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CHAPTER 47   Abnormal Heart Rhythms
TOPICS   Introduction ~ Premature Beats ~ Atrial Flutter and Atrial Fibrillation ~ Ventricular Tachycardia ~ Ventricular Fibrillation ~ Sinus Bradycardia and Sick Sinus Syndrome ~ Heart Block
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Atrial Flutter and Atrial Fibrillation

Atrial flutter and atrial fibrillation are very similar. In both arrhythmias, the atria beat much faster than normal. The main difference is that the atria beat regularly in atrial flutter and irregularly in atrial fibrillation.

Normally, the atria contract while the ventricles are resting. This contraction pumps blood into the ventricles. In atrial flutter and atrial fibrillation, the atria do not have time to fill with blood completely, and they do not pump blood into the ventricles in a coordinated way. Thus, the ventricles of the heart cannot fill with blood and pump it out efficiently.

Atrial flutter is usually temporary. Typically, it either goes away (with or without treatment) or changes into another arrhythmia, usually atrial fibrillation. Sometimes atrial fibrillation is intermittent. But it can become constant, with no periods of normal heart rhythm. Both atrial flutter and atrial fibrillation may lead to serious problems, such as blood clots and heart failure.

Atrial flutter and atrial fibrillation are more common among older people. Other than premature beats, atrial fibrillation is the most common abnormal heart rhythm among older people. About 1 out of 10 people over 80 have chronic atrial fibrillation.

In older people, the most common causes of atrial flutter are coronary artery disease and chronic obstructive pulmonary disease (COPD). The most common causes of atrial fibrillation are high blood pressure, coronary artery disease, mitral valve disorders, and heart failure.

In atrial flutter or atrial fibrillation, the ventricles often beat faster than normal. The faster the ventricles beat, the less well they fill with and pump blood. Generally, the faster they beat, the more serious the consequences. Consequences may include chest pain, a heart attack, or heart failure.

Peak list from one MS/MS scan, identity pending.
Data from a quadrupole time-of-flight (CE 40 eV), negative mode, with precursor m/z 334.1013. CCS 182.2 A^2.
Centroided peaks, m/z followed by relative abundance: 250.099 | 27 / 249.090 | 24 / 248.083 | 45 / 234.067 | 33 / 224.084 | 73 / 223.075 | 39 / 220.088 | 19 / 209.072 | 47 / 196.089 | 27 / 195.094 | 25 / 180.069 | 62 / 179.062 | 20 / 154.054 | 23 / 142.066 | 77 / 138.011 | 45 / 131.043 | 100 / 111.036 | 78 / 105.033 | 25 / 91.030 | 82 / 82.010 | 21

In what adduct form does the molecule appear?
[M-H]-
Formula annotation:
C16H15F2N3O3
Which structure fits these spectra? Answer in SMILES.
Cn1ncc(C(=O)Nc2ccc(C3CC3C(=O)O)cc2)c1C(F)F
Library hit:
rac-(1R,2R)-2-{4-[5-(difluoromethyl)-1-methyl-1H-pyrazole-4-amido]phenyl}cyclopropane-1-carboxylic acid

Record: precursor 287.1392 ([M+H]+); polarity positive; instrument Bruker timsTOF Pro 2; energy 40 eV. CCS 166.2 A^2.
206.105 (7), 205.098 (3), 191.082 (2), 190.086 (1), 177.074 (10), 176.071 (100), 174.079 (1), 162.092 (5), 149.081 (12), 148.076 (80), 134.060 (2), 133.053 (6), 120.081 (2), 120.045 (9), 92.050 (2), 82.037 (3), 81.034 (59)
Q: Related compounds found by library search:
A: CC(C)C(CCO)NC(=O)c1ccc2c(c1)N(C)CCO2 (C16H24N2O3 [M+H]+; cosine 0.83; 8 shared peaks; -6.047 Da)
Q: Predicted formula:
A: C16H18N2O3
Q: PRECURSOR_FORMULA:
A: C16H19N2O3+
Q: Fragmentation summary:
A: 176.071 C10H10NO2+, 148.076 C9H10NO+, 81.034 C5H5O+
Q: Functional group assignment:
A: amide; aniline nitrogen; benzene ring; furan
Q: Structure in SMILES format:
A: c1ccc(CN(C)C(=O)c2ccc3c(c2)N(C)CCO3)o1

Also during these arrhythmias, the left atrium does not empty completely. Clots tend to form in the blood that remains in the atrium. The clots can break off, leave the heart, travel through arteries, and eventually block small arteries elsewhere in the body. As a result, the area that the blocked artery normally supplies with blood does not get enough blood. Atrial fibrillation is more likely to cause clots than atrial flutter. The risk of blood clots is high for older people with atrial fibrillation.


Symptoms of atrial flutter or atrial fibrillation depend largely on how fast the heart rate is. With a heart rate up to about 120 beats per minute, some older people have no symptoms, but a few develop heart failure. With a faster rate, many people have unpleasant palpitations or chest discomfort. People with atrial flutter tend to have a fast but regular pulse. Those with atrial fibrillation tend to have a fast, irregular pulse. If the conduction of electrical currents in the heart is also abnormal, the pulse may remain normal or may even be slower than normal, despite flutter or fibrillation.

People who have atrial flutter or atrial fibrillation may feel weak, faint, and short of breath. They may develop chest pain or heart failure. Sudden pain or cramping in a leg or an arm may develop if atrial fibrillation causes blood clots to form in the atrium and part of one breaks off and blocks an artery in the leg or arm. A stroke may occur if a blood clot blocks an artery to the brain.

Diagnosis and Treatment